PURPOSE: To distinguish CT patterns of lymphatic and nonlymphatic causes of plastic bronchitis (PB) through comparison with lymphatic imaging.
MATERIALS AND METHODS: In this retrospective study, chest CT images acquired prior to lymphatic workup were assessed in 44 patients with PB from January 2014 to August 2020. The location and extent of ground-glass opacity (GGO) was compared with symptoms and lymphatic imaging. Statistical analysis was performed using descriptive statistics, logistic regression, Pearson correlation coefficient, and unweighted κ coefficient for interobserver agreement. Sensitivity and specificity of GGO for lymphatic PB were calculated.
RESULTS: Lymphatic imaging was performed in 44 patients (median age, 52 years ± 21 [IQR]; 23 women): 35 with lymphatic PB and nine with nonlymphatic PB. GGO was more frequently observed in patients with lymphatic PB than in those with nonlymphatic PB (91% [32 of 35] vs 33% [three of nine]; P < .001). Univariate logistic regression confirmed this result by showing that GGO was a significant predictor of lymphatic PB (odds ratio, 21 (95% CI: 3.8, 159.7). The model areas under the receiver operating characteristic curve (AUCs) of GGO unadjusted and adjusted for demographics were 0.79 and 0.86, respectively. The location of GGO correlated with lymphatic imaging and bronchoscopic findings. Overall sensitivity and specificity of GGO for lymphatic PB were 91% (32 of 35; 95% CI: 76, 98) and 67% (six of nine; 95% CI: 30, 93), respectively.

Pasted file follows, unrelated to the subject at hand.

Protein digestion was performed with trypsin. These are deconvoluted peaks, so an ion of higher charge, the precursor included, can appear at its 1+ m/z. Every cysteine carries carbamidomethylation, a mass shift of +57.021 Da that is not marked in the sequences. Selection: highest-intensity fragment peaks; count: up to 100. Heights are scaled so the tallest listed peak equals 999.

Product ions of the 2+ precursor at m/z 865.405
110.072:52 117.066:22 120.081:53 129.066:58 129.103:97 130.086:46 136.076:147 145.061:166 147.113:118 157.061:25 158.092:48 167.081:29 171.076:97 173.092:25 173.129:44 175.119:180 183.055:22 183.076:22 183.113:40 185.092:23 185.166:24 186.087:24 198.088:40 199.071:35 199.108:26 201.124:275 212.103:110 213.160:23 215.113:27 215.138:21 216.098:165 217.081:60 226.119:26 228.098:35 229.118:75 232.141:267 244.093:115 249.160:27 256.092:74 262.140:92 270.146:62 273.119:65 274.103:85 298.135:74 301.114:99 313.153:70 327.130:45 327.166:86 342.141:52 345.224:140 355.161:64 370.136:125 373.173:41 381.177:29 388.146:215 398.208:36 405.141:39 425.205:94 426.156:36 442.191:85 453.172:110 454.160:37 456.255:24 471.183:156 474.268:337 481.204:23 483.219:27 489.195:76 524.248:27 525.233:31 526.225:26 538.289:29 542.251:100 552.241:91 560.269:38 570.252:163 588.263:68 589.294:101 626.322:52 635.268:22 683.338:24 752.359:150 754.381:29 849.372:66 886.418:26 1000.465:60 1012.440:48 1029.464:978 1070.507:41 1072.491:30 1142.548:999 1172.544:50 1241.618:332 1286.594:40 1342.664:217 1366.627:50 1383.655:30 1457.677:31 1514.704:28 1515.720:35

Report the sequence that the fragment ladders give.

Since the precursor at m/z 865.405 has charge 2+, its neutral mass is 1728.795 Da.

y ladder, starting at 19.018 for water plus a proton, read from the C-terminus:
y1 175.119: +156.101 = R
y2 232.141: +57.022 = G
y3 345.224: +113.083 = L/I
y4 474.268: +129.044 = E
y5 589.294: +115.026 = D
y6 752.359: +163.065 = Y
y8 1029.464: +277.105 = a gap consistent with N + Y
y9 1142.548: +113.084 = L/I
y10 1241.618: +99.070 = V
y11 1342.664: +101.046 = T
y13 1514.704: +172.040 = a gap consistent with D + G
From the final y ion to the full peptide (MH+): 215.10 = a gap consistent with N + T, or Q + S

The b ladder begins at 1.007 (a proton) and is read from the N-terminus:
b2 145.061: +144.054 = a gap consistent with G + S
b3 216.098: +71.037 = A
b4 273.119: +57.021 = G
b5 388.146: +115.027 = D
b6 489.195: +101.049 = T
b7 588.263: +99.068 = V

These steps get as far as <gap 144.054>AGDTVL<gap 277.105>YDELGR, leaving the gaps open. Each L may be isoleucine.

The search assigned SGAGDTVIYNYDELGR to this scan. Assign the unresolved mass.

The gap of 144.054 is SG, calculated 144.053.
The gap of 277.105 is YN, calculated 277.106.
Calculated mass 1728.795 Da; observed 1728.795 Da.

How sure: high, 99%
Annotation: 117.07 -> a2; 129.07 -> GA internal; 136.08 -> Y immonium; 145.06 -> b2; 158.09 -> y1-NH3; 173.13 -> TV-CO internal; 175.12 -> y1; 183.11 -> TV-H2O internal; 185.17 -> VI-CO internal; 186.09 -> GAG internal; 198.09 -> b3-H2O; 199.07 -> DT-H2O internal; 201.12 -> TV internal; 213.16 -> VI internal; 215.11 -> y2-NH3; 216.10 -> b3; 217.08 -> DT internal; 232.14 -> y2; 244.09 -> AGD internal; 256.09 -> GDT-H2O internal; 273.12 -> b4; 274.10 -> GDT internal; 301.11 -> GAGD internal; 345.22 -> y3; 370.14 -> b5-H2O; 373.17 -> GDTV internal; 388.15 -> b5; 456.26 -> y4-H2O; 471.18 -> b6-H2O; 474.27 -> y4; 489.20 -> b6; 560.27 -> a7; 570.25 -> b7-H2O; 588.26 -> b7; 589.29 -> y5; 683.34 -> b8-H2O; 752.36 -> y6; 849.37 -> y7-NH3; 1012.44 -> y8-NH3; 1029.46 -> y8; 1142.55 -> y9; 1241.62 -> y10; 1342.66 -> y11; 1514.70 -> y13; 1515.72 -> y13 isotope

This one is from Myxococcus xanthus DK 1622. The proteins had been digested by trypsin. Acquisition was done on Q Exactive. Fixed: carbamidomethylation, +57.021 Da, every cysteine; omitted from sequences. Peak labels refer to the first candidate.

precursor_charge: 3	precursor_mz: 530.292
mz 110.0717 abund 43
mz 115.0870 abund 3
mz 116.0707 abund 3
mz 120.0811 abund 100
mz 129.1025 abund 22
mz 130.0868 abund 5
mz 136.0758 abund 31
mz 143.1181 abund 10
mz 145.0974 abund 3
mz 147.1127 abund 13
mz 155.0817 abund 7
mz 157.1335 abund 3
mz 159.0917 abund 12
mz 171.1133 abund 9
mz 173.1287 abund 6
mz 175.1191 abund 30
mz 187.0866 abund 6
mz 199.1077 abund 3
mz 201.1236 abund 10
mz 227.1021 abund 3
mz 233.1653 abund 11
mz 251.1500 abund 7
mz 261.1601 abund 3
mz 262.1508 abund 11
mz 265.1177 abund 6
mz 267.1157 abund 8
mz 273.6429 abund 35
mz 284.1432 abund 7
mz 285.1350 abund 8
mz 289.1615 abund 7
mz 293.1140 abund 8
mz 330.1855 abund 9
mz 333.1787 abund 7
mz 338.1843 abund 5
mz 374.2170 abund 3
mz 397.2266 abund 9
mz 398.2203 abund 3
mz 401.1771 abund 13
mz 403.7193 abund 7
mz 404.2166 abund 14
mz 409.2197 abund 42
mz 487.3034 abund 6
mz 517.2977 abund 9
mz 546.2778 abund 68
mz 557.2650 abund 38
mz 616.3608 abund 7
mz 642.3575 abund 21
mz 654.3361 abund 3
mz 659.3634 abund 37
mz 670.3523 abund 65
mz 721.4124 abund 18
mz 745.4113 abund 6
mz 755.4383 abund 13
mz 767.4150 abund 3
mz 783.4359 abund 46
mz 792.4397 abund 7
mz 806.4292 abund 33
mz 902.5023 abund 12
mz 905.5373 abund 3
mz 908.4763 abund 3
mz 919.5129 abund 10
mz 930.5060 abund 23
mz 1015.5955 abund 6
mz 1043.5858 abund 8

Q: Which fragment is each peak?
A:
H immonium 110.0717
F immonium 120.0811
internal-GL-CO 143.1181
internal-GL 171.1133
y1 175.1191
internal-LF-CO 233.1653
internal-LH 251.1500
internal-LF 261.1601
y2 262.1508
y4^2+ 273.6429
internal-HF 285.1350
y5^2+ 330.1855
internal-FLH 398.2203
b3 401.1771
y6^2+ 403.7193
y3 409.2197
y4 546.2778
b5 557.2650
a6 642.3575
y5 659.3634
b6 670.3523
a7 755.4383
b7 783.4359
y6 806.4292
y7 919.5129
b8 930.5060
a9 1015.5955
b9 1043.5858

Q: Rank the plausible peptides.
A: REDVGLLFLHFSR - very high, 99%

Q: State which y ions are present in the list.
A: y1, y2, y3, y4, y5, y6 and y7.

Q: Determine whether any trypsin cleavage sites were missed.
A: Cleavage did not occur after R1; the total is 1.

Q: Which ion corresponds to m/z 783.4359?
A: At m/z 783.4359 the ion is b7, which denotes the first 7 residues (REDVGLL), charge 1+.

CONCLUSION: Patients with lymphatic PB predominantly had multifocal GGO with or without a “crazy paving” pattern; identification of GGO should prompt lymphatic workup in this frequently misdiagnosed condition.Keywords: Lymphography, Lymphatic, CT, Tracheobronchial Tree, Thorax© RSNA, 2022See also commentary by Kligerman and White in this issue.